A.Mittal: Great responsibility - Conte

PM welcomes Milan prosecutors' probe

(ANSA) - Rome, November 15 - Premier Giuseppe Conte said Friday that ArcelorMittal was "assuming a very great responsibility" in shutting down the former ILVA works in Taranto and quitting a deal to take over the group, and would pay damages in court.
    He said the government would not let the shutdown continue.
    Conte said the decision to stop production in Taranto, Europe's largest steelworks, "is a clear violation of the contractual commitments and grave damage to the national economy.
    (ArcelorMittal) will answer for this in a judicial forum both as far as compensation for damages is concerned and as far as the urgent procedure is concerned.".
    Conte said the government had filed its appeal against ArcelorMittal's pullout bid and welcomed a probe by Milan prosecutors into possible evidence of a crime in the planned exit.
    ArcelorMitttal CEO Lucia Morselli told unions it was now a "crime" to work in the Taranto blast furnace areas, and that "legally the contract must be dissolved".
    "We'd like to have a magic wand but we haven't got one," she said, reiterating that the lifting of a penal shield against prosecution for a cleanup of the highly polluting works in the Puglia city was grounds for the Franco-Indian giant, the world's largest steel group, to pull out.
    In the latest twist, she warned that the shutdown would boost emissions in Taranto, where emissions have already been linked to years of higher than normal cancer rates.
    The extraordinary commissioners of the former ILVA group's steel works earlier Friday filed an urgent petition to a Milan court to stop ArcelorMittal rescinding the contract to take over the group, including its troubled Taranto factory.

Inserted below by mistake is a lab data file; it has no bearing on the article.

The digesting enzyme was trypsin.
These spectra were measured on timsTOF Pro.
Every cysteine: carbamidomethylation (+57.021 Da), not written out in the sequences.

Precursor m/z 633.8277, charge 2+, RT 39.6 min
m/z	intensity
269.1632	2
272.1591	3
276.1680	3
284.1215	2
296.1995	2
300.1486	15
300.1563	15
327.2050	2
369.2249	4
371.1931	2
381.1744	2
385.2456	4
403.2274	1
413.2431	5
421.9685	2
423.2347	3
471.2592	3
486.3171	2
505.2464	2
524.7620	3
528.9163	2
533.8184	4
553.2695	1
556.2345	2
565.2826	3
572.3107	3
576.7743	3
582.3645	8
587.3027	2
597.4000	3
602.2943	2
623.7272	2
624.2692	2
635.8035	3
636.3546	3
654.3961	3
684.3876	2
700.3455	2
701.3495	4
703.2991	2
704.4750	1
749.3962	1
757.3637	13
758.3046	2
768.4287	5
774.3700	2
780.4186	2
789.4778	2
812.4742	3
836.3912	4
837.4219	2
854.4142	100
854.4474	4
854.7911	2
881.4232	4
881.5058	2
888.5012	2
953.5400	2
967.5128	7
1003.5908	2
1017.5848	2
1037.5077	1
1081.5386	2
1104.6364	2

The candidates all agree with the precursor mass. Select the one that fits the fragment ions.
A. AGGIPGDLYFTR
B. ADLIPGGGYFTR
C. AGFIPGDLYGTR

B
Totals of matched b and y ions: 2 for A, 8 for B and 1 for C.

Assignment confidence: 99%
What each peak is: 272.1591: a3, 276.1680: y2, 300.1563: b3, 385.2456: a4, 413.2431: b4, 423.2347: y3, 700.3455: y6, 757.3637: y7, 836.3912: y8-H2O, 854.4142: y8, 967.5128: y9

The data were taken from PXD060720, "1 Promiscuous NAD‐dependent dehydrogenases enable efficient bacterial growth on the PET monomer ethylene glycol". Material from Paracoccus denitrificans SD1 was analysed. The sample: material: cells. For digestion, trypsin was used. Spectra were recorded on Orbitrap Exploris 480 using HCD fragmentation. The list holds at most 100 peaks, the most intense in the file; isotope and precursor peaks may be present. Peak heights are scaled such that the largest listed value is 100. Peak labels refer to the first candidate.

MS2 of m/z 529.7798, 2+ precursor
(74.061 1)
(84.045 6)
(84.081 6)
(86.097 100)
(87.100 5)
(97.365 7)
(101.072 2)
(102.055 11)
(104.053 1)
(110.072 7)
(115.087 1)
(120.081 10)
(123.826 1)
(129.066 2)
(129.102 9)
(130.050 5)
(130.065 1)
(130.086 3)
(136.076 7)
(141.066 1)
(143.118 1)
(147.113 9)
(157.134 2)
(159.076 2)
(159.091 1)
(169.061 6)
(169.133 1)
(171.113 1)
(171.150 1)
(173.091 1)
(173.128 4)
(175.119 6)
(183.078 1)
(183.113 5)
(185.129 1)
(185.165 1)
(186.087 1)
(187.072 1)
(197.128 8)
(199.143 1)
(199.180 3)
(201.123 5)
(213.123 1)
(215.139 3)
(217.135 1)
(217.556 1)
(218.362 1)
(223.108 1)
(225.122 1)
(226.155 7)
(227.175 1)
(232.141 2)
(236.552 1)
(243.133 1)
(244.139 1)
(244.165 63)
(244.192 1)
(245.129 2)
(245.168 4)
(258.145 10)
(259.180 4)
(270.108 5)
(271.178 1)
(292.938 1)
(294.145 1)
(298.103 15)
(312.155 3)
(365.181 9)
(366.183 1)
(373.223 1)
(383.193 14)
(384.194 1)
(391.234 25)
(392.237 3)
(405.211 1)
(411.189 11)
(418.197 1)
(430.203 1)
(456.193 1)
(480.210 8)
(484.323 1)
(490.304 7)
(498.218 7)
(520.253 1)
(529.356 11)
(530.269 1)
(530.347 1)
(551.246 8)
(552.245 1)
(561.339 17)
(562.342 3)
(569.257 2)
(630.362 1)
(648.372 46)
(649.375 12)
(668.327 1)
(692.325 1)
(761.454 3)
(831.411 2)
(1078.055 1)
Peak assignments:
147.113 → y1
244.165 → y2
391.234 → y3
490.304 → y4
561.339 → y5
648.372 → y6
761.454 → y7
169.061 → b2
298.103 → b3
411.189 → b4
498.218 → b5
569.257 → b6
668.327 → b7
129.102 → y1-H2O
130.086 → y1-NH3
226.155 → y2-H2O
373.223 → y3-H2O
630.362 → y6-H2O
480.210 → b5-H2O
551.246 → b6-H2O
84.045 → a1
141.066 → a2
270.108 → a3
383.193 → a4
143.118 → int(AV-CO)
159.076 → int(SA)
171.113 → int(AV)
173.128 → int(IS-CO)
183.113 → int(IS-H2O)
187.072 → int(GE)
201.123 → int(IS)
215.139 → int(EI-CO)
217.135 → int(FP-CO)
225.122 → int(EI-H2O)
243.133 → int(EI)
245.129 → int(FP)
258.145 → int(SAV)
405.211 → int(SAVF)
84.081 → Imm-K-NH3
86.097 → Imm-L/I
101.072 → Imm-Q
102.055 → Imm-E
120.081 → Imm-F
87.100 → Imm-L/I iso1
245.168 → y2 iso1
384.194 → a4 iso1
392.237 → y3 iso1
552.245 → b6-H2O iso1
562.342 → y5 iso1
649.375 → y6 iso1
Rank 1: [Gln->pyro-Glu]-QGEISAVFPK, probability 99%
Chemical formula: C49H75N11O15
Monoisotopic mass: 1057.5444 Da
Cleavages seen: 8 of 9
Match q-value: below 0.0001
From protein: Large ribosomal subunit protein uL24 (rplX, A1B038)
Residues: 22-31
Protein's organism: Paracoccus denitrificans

The decision by the Franco-Indian steel giant, the world's largest, to pull out of the takeover deal has rocked Premier Conte's government.
    Unions say that the company has prepared a plan to gradually turn off the plant's furnaces and is determined to have pulled out by December 4, leaving the commissioners in charge of implementing the plan. ArcelorMittal said it needs to pull out citing the lifting of a 'penal shield' that protected managers involved in a clean up of the Taranto plant from prosecution and the necessity of shedding 5,000 workers across the group, which employs over 8,000 people in Taranto and some 3,000 more in Genoa and Novi Ligure.
    ArcelorMittal has "no legal right" to pull out of the deal, , Industry Minister Stefano Patuanelli told A.Mittal executives at the summit with trade unions on the future of the group Friday.
    A.Mittal said that after the shutdown it will take six months to start up again.
   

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